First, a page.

The Key to Managing Climate Warming 


What is the Carbon Budget?

The carbon budget is a straightforward tool to account for the greenhouse gas emissions that we can add to the atmosphere while limiting global climate warming to less than a target temperature. The international Paris Agreement sets that target at no more than 2ºC above the pre-industrial global average temperature, with an ideal goal of 1.5ºC. These targets were selected to limit the risks of possible catastrophic changes in the global climate by the end of this century.

Focusing on a budget for carbon works because carbon dioxide (CO2) is far and away the dominant greenhouse gas. The amount of warming in the industrial period shows a direct relationship between warming and the cumulative amount of CO2 emissions. There are many other factors at work, including the effects of non-CO2 emissions and a variety of geophysical processes.

Research has shown that the temperature response to a pulse of CO2 is approximately constant over timescales from decades to centuries. That temperature response – called the Transient Climate Response to Cumulative Emissions, or TCRE –  is the “currency” in the carbon budget.

So, once we figure out the temperature change induced by a unit of CO2 emissions, we can estimate the amount of emissions we can add to the atmosphere before we reach the 1.5ºC target.

While the carbon budget is simple in concept, determining the budget remaining if we are going to meet the Paris Agreement goals is complex.

How Do We Calculate the Budget?

As we noted in a recent post, the global average temperature increase is already just a few tenths of a degree below the 1.5ºC target, reaching 1.27ºC in 2020. Such a small temperature difference means calculation of the remaining carbon budget is sensitive to the method used. Carbon budgets are affected by uncertainties in the response to CO2 and to a variety of other factors. Estimates published in 2018 by the Intergovernmental Panel on Climate Change (IPCC) for a 1.5ºC budget showed a wide range in the “uncertainty distribution” as a result. Recent research led by Damon Matthews of Concordia University significantly reduces the uncertainty of the TCRE estimates, resulting in a more useful budget.

The 1.5ºC Budget is Tight

Matthews’ team estimates that the TCRE is 0.44C per 1000 Gigatonnes of CO2 (GtCO2) emitted. Global CO2 emissions in 2019 ran about 38 Gt per year. From their 2020 baseline, they estimate a budget of an additional 230 – 440 GtCO2 to reach the 1.5ºC target, at which point we need to be at net zero emissions.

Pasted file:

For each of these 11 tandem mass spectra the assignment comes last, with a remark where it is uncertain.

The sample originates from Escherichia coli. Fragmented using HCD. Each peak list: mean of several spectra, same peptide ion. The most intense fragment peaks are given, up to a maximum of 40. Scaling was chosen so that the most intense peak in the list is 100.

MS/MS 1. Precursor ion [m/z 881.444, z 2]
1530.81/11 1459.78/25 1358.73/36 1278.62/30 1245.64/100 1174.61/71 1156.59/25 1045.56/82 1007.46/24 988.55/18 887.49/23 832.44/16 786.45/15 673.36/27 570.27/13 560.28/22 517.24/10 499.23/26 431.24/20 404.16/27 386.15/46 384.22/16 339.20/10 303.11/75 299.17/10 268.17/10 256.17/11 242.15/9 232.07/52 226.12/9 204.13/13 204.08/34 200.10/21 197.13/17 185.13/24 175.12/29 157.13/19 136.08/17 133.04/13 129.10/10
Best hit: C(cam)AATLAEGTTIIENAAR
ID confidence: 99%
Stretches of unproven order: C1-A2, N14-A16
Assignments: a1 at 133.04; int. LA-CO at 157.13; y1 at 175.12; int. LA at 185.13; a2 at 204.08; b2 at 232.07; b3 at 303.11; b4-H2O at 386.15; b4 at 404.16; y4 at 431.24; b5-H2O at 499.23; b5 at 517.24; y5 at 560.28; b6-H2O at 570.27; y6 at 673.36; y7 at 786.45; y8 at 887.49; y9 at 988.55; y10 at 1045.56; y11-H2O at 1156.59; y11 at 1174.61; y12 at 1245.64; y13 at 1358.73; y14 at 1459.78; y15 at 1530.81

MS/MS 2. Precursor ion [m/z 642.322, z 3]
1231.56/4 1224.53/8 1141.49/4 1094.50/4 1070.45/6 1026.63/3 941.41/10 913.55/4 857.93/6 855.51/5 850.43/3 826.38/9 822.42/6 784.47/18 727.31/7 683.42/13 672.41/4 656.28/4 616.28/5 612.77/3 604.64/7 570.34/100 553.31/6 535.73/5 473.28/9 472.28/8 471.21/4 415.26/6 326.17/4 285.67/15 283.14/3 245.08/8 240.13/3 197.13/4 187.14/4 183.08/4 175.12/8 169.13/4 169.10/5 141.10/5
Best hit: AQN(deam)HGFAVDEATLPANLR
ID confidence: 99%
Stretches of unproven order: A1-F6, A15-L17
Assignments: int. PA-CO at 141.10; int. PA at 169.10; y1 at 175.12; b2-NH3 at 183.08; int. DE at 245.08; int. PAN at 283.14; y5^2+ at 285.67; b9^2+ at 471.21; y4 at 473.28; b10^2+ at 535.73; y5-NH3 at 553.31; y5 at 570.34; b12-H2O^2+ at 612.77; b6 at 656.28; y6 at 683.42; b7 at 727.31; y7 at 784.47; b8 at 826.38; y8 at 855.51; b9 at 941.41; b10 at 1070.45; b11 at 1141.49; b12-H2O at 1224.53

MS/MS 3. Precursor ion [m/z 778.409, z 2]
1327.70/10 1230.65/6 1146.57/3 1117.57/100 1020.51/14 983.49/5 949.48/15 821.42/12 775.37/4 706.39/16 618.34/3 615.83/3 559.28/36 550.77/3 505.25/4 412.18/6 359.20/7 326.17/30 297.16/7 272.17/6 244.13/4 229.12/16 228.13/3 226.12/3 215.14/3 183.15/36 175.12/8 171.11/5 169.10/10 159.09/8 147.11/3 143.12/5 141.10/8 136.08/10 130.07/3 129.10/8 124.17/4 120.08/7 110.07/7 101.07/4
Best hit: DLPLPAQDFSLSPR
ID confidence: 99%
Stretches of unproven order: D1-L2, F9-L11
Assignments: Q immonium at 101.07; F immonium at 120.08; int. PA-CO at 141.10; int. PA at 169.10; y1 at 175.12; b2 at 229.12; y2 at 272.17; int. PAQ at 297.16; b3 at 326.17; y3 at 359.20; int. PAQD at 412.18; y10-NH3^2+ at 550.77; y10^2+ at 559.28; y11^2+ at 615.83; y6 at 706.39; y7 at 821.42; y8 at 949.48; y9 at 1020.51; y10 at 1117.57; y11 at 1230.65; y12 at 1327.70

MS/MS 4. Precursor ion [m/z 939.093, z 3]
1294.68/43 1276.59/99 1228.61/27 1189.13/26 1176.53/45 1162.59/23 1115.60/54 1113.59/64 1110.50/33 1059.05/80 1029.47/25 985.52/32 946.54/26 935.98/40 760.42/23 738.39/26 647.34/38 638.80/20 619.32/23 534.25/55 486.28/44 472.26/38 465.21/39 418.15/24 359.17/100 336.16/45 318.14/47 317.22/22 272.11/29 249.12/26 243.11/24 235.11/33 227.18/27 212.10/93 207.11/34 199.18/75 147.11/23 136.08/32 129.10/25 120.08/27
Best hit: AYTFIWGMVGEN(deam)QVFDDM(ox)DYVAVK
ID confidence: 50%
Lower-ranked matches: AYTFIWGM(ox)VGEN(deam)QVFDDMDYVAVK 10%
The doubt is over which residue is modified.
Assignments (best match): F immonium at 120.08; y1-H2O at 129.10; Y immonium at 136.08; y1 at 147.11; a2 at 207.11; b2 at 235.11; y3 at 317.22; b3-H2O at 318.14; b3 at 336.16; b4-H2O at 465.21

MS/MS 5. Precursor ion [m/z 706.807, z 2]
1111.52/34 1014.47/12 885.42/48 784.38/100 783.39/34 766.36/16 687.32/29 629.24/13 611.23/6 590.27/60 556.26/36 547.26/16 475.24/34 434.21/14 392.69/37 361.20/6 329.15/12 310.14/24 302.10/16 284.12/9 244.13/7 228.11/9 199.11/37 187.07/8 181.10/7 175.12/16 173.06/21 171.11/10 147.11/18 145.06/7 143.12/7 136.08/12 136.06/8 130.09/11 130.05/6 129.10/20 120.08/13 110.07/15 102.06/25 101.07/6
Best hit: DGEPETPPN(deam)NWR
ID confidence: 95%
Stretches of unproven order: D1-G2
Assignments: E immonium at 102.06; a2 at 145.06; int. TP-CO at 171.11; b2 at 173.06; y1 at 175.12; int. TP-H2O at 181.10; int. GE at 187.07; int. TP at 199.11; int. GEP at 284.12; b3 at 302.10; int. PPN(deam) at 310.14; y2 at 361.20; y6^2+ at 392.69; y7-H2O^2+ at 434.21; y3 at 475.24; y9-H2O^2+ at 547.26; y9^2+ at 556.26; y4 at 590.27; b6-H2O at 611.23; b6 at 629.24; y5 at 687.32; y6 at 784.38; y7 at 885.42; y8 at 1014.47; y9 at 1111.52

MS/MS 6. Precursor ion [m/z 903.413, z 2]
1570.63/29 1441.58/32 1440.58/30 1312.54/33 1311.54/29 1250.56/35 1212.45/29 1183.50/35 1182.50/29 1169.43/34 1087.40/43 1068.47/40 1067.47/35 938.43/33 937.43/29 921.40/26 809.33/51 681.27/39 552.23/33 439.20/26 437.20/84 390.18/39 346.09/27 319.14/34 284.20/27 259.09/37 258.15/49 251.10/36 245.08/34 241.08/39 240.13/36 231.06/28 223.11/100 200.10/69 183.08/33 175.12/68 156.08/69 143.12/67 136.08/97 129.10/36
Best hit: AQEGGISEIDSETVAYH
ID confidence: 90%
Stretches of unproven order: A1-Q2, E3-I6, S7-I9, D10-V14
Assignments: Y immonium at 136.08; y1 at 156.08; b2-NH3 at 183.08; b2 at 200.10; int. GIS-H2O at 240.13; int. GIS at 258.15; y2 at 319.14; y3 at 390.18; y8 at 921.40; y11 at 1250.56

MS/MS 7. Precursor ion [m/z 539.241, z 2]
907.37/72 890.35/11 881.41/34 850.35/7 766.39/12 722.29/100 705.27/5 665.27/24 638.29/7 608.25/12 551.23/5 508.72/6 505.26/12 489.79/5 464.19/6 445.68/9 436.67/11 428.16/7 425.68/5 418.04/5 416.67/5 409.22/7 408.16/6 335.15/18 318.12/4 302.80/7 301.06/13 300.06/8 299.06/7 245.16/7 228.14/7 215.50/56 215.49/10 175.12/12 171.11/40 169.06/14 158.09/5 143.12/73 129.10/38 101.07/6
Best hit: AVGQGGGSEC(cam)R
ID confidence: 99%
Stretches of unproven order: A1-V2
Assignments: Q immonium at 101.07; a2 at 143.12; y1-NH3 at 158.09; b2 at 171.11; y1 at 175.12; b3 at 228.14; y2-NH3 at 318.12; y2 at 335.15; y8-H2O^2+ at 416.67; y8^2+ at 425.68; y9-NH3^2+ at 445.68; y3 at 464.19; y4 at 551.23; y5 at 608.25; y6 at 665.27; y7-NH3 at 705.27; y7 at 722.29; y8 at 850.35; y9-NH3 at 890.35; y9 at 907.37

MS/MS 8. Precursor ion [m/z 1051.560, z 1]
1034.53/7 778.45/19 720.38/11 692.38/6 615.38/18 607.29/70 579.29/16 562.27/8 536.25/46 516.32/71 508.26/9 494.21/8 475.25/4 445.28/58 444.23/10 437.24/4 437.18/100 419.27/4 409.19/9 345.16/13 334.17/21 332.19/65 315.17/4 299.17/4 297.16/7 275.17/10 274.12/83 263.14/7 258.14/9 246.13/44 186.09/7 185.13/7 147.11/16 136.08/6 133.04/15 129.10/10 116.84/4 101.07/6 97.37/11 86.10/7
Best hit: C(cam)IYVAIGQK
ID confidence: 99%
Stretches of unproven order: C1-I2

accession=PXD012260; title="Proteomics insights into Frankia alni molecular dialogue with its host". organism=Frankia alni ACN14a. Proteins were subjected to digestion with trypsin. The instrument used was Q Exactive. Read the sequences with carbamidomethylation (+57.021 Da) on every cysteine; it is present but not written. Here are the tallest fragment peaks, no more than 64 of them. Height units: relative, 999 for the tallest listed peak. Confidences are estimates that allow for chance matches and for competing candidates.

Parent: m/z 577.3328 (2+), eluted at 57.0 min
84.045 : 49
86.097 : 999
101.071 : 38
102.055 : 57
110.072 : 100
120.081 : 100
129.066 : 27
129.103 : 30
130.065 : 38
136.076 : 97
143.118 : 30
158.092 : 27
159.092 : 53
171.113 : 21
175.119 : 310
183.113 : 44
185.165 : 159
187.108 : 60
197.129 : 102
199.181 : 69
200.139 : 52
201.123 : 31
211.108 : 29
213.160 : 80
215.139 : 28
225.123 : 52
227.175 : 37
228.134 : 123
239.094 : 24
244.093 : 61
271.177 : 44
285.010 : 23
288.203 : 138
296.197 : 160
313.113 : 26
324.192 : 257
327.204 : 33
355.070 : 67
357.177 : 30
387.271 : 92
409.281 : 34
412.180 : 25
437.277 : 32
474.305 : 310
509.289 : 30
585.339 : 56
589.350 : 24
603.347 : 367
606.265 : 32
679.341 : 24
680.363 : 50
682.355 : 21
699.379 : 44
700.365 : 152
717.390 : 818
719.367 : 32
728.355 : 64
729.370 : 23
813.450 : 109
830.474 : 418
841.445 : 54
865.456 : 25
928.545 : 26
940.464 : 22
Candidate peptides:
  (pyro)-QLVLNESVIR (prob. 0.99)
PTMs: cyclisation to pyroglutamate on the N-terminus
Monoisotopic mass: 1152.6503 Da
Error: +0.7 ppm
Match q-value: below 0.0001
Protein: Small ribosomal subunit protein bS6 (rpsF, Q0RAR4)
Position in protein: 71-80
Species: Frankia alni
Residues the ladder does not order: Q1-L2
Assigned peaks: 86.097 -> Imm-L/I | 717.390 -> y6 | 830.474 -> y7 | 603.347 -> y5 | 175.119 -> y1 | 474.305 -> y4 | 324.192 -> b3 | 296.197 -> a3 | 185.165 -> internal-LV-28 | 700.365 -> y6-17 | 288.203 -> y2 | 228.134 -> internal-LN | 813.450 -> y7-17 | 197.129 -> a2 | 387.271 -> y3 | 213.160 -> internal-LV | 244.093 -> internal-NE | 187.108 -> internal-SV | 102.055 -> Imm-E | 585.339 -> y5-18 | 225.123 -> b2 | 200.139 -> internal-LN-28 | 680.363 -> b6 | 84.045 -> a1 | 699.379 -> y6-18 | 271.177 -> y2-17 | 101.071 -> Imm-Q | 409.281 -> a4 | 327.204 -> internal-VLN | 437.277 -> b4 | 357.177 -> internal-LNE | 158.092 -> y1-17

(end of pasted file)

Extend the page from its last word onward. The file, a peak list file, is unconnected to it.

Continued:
This isn’t a sure thing. A 440 GtCO2 budget has a 50% chance of limiting warming to 1.5ºC, while the 230 GtCO2 budget has a 67% chance of success, or 2 chances out of 3. Of course, the flip side is that there is a 1 in 3 chance that even the 230 GtCO2 budget fails to keep warming below 1.5ºC.

The conclusions are inescapable, as Tokarska and Matthews note in a 2021 post in Carbon Brief:

This is, perhaps, the most pressing policy implication of carbon budgets – that to stabilise global temperatures at any level, the international community needs to eliminate net CO2 emissions.

What Would This Budget Look Like?

Our recent post “Getting to Net Zero” showed that there are a number of pathways by which the U.S. could reach net zero emissions by 2050. As the following chart shows, similar efforts worldwide would put us in the ballpark.

graph showing CO2 decrease needed to limit temperature increase to 1.5 or 2.0C

Timeline to net-zero CO2 emissions to remain within the 1.5C and “well below” 2C carbon budgets. Source: Tokarska and Matthews, 2021

Let’s put the task in perspective. We’ve seen emissions drop by about 7% in 2020, as a consequence of the global pandemic. (Note the difference between the 2019 and 2020 emissions in the chart.) We need to make similar reductions year after year going forward.

It won’t be easy. But what choice do we have?